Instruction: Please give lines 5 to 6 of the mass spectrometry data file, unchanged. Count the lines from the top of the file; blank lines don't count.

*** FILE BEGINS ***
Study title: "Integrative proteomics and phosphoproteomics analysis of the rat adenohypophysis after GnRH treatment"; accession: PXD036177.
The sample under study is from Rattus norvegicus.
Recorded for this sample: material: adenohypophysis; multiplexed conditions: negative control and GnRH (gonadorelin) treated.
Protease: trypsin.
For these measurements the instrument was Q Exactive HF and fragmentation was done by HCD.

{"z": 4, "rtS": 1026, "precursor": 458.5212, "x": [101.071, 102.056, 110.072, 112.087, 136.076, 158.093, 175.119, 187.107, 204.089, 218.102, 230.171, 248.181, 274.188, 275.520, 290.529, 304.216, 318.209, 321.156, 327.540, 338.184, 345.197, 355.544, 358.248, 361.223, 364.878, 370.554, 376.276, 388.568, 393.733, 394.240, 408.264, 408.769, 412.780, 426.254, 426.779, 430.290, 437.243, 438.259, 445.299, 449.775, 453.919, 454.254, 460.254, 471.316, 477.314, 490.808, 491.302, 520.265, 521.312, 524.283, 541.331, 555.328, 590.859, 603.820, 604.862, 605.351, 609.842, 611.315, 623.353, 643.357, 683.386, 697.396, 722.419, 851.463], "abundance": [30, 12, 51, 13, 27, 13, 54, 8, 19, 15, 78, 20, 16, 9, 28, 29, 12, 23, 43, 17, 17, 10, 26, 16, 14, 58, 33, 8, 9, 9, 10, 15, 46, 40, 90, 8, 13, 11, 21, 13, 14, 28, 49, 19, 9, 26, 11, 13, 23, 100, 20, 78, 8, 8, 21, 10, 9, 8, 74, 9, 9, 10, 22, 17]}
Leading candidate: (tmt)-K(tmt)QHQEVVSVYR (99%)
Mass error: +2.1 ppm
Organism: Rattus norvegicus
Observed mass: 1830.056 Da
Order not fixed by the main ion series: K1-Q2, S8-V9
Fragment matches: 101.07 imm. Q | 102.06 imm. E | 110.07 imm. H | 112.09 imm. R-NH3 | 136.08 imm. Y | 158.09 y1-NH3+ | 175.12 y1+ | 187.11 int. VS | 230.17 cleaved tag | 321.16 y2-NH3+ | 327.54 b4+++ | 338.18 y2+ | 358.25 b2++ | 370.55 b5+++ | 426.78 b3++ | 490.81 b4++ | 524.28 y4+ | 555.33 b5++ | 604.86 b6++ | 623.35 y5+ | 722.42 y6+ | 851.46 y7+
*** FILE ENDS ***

For these measurements the instrument was Q Exactive HF and fragmentation was done by HCD.

{"z": 4, "rtS": 1026, "precursor": 458.5212, "x": [101.071, 102.056, 110.072, 112.087, 136.076, 158.093, 175.119, 187.107, 204.089, 218.102, 230.171, 248.181, 274.188, 275.520, 290.529, 304.216, 318.209, 321.156, 327.540, 338.184, 345.197, 355.544, 358.248, 361.223, 364.878, 370.554, 376.276, 388.568, 393.733, 394.240, 408.264, 408.769, 412.780, 426.254, 426.779, 430.290, 437.243, 438.259, 445.299, 449.775, 453.919, 454.254, 460.254, 471.316, 477.314, 490.808, 491.302, 520.265, 521.312, 524.283, 541.331, 555.328, 590.859, 603.820, 604.862, 605.351, 609.842, 611.315, 623.353, 643.357, 683.386, 697.396, 722.419, 851.463], "abundance": [30, 12, 51, 13, 27, 13, 54, 8, 19, 15, 78, 20, 16, 9, 28, 29, 12, 23, 43, 17, 17, 10, 26, 16, 14, 58, 33, 8, 9, 9, 10, 15, 46, 40, 90, 8, 13, 11, 21, 13, 14, 28, 49, 19, 9, 26, 11, 13, 23, 100, 20, 78, 8, 8, 21, 10, 9, 8, 74, 9, 9, 10, 22, 17]}